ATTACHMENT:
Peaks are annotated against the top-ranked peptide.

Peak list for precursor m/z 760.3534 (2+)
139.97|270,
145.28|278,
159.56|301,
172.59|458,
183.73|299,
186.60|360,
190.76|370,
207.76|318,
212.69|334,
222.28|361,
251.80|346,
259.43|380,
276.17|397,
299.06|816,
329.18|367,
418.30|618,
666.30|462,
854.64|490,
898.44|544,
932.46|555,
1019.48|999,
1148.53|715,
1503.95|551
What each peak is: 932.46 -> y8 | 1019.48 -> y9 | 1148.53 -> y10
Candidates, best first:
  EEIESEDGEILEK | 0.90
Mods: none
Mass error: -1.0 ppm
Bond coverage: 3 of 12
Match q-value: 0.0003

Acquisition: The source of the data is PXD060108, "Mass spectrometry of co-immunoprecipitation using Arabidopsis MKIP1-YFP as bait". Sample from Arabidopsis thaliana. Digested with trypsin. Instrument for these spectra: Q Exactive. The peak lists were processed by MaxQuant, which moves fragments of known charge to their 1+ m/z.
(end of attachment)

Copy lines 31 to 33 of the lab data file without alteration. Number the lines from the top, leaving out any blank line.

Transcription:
Bond coverage: 3 of 12
Match q-value: 0.0003

Acquisition: The source of the data is PXD060108, "Mass spectrometry of co-immunoprecipitation using Arabidopsis MKIP1-YFP as bait". Sample from Arabidopsis thaliana. Digested with trypsin. Instrument for these spectra: Q Exactive. The peak lists were processed by MaxQuant, which moves fragments of known charge to their 1+ m/z.